The essay next tests and develops its CBI framework by applying it to an actual financial market change: the bond-market change from investors (a) holding their corporate bonds to maturity to (b) trading their corporate bonds by reselling them prior to maturity. When investors held their bonds to maturity, they expected to receive their value through the periodic payment of principal and interest. Today, however, most investors engage in bond trading (recent data indicate that the turnover rate of corporate bonds is approximately twice that of equity securities). As a result, investors now tend to view their bond investment decisions from a market-pricing standpoint (based on trading price), and are less likely to view those decisions from a periodic-payment standpoint.
This bond-market change causes at least two types of market failures, one of which is a significant agency failure—managers of firms do not act on behalf of bondholders, who should now be their constituents. Prior to the bond-market change, the law assumed that bondholders lacked a direct interest in their firm’s performance, and thus were unaffected by managerial decisions, so long as the firm remained solvent to repay principal and interest when due. The law also assumed that bondholders could rely on covenants to contractually protect against the firm’s insolvency.
The bond-market change undermines both of those assumptions. Because the resale price of bonds is tied to firm performance, solvency alone cannot protect bondholders. And bondholders cannot contractually assure that performance because, as the essay shows, covenants cannot control all of the operating and investment decisions necessary to run the firm efficiently. As a result, bondholders can now be directly affected by managerial decisions. If managers do not act on their behalf, would-be bondholders may be reluctant to invest, depriving firms of a critical source of funding. Managers may also be tempted to engage in morally hazardous behavior, acting with other people’s (i.e., bondholders’) money but not being responsible to them.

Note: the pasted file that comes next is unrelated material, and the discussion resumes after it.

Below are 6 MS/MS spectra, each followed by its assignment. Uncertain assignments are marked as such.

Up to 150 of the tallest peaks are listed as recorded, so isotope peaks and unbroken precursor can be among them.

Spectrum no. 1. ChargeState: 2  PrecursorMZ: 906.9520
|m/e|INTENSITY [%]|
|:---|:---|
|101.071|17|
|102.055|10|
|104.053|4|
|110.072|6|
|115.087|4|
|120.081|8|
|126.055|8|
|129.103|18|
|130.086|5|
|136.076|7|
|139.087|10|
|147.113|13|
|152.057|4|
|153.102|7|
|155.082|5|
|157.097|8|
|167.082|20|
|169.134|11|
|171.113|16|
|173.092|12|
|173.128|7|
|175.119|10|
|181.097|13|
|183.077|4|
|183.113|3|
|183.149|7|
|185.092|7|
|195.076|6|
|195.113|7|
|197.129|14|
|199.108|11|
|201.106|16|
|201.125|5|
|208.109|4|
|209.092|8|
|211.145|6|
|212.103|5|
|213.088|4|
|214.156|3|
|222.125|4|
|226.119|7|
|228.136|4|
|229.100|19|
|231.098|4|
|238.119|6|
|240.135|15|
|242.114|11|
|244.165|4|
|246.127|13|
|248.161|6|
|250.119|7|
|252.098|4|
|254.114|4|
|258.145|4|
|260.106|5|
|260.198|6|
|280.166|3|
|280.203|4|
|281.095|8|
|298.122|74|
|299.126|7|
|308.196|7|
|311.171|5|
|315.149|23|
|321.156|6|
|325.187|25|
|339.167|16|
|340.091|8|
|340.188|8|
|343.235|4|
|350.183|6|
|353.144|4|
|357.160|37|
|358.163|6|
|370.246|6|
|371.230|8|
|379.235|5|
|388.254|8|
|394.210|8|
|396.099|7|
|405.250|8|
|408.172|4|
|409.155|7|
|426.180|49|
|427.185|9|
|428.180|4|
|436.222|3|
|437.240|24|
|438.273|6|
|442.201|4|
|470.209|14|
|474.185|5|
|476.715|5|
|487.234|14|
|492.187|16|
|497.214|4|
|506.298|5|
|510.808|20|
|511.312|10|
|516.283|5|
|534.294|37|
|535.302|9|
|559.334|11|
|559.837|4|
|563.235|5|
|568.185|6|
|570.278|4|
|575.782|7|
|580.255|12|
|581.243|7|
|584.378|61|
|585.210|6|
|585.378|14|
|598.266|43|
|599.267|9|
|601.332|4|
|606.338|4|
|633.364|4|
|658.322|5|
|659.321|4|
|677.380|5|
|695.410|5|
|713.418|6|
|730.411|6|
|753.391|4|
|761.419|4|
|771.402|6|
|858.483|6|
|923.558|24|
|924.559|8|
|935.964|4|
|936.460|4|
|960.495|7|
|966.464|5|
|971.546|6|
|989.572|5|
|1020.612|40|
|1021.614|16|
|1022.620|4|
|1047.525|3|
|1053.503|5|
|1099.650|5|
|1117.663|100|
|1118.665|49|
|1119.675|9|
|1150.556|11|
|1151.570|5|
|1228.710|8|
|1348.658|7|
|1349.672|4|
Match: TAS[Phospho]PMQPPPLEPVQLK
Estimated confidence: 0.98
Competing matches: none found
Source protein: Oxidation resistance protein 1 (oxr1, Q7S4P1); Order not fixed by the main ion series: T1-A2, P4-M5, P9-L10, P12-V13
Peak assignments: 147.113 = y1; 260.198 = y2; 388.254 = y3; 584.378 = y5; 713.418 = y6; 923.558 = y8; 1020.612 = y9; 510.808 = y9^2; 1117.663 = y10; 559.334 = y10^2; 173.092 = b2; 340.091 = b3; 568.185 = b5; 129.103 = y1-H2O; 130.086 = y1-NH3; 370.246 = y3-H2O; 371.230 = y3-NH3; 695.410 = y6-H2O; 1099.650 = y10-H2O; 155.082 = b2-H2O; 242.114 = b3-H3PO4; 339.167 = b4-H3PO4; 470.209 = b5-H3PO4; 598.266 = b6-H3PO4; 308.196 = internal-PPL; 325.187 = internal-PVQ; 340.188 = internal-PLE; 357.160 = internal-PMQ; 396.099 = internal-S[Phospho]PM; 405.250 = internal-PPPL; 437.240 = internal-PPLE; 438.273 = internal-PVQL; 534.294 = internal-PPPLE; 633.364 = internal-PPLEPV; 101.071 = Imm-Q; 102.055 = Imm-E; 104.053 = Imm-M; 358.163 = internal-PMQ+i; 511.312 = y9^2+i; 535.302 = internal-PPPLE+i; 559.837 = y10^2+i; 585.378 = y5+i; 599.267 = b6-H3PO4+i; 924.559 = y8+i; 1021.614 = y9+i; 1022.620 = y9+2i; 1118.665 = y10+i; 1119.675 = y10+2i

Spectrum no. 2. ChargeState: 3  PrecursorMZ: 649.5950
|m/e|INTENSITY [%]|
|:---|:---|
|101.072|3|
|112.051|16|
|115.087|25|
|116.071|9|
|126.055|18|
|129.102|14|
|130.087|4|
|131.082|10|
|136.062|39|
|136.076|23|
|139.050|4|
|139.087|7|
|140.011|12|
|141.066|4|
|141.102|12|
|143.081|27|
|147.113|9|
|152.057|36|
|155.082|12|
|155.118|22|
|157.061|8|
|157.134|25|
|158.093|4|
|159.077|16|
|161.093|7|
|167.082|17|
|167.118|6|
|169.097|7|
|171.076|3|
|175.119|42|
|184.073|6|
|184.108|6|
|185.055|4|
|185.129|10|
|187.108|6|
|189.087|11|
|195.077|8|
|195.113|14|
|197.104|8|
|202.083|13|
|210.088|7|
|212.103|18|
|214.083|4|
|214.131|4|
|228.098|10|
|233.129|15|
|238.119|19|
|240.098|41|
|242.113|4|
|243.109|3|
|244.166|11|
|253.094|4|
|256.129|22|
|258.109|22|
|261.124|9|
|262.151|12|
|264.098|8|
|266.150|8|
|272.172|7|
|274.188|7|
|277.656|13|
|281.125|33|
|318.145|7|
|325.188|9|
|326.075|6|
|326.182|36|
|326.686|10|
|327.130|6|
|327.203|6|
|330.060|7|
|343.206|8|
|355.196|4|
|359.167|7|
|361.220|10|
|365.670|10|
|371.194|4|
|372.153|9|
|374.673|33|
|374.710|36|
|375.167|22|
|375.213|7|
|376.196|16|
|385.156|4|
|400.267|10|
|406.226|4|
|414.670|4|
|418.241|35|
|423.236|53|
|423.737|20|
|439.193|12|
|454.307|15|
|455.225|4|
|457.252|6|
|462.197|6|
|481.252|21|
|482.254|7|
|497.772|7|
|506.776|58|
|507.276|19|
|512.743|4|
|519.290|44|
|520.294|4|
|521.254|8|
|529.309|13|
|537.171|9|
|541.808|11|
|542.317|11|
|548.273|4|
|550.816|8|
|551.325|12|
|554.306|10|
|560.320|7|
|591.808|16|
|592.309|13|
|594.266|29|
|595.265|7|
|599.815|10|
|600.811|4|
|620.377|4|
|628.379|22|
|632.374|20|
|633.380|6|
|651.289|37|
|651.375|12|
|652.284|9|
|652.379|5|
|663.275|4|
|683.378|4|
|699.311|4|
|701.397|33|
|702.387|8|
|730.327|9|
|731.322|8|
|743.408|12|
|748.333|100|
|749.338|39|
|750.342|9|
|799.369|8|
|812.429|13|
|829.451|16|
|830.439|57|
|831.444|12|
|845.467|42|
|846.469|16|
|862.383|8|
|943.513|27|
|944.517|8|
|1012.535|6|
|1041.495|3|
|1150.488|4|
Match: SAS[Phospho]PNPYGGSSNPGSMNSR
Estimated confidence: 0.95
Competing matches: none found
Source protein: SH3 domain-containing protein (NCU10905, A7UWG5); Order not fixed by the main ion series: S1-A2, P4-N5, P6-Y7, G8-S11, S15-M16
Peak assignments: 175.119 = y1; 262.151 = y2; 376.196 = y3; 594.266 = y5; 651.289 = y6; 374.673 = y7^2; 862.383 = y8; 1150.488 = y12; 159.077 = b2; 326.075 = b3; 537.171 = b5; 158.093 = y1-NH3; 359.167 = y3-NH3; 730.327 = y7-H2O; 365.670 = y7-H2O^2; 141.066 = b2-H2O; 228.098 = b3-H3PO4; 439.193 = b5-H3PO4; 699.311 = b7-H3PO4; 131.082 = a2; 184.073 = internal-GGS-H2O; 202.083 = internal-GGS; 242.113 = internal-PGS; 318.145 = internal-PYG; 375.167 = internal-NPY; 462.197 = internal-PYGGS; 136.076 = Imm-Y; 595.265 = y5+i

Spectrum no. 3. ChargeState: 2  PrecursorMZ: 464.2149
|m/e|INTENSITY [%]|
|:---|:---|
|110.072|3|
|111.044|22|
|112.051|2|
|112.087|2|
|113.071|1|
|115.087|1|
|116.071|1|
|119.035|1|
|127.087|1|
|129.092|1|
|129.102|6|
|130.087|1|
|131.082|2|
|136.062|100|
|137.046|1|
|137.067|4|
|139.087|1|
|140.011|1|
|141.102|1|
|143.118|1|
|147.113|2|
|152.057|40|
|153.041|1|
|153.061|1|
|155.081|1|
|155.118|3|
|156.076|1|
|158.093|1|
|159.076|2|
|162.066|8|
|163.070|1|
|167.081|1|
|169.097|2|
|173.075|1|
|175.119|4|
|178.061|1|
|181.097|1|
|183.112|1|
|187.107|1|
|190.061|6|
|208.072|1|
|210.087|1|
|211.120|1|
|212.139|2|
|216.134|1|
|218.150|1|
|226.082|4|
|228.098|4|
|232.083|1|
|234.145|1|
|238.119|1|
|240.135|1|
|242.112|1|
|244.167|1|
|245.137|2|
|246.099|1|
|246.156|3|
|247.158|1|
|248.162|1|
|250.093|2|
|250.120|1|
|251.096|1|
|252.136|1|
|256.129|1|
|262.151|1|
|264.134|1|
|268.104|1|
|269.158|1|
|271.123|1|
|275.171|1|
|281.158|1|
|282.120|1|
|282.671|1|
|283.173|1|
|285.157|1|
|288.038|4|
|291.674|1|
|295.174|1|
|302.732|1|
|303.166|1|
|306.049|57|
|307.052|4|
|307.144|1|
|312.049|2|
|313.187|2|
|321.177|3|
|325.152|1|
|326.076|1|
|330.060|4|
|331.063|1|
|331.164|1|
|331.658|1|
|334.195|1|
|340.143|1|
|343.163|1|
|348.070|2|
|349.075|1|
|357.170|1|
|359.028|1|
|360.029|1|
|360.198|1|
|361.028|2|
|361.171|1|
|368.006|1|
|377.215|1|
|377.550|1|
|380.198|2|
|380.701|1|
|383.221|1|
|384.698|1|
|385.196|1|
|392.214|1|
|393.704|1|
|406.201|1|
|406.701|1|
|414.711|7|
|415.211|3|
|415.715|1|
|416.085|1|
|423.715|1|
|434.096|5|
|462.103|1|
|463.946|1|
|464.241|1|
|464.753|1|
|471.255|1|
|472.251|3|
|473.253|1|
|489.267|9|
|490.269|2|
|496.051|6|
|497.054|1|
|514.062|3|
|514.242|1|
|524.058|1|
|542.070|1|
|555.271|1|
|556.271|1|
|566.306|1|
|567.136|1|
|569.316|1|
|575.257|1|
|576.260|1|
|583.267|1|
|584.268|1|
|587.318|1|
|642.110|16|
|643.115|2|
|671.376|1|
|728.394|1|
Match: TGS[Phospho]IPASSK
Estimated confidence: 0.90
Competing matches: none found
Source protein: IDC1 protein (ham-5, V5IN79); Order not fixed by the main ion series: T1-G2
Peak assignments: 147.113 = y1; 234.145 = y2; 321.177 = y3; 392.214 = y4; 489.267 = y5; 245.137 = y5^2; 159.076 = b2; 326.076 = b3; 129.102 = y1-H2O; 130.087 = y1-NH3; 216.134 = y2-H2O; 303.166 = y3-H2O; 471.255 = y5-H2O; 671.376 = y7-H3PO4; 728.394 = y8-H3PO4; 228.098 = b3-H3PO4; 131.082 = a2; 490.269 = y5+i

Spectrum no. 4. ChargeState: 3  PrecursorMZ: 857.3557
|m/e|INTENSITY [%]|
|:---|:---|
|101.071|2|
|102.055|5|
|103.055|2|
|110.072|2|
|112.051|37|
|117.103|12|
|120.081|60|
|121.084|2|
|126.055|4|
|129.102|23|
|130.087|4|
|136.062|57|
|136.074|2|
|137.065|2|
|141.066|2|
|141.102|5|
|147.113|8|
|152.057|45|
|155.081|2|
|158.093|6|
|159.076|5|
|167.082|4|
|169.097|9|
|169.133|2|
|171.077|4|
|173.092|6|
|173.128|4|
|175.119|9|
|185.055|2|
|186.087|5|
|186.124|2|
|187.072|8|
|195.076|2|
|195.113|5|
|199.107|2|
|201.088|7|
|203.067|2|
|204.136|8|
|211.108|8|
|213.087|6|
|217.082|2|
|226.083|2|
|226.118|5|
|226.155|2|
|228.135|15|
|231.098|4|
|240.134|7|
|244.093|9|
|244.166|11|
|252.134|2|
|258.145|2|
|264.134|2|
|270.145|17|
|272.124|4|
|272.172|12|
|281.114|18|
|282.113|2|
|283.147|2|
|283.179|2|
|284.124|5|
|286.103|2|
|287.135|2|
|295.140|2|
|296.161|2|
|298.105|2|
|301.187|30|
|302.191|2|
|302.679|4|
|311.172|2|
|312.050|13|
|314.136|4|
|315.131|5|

To help correct this agency failure, the essay examines and balances the consequences of changing corporate governance law to include bondholders. There are at least two ways that could occur: bondholders and shareholders could share governance, or managers could have a duty to both bondholders and shareholders. The sharing-governance approach would be simpler and involve less managerial discretion, and thus would be procedurally easier to implement. But if bondholder representatives could block management decisions, that could impair corporate profitability. The dual-duty approach would provide more flexibility for profit making. Although weighing that duty would require judgment, managers would be protected by the business judgment rule. The essay also balances the consequences of changing corporate governance law against the consequences of maintaining the status quo.
The essay does not claim that CBI is necessarily better than all conceptions of cost-benefit analysis. In its ideal form, CBA would look a lot like CBI (and indeed, the original goals of at least one federal executive order for assessing regulatory change even appeared to parallel CBI’s goals, although that order’s implementation has followed traditional limitations). The essay claims only that CBI should be better than traditional cost-benefit analysis.
This post comes to us from Steven L. Schwarcz, the Stanley A. Star Professor of Law & Business at Duke University School of Law and Senior Fellow at the Centre for International Governance Innovation. It is based on his essay, “Changing Law to Address Changing Markets: A Consequence-Based Inquiry,” which is available here.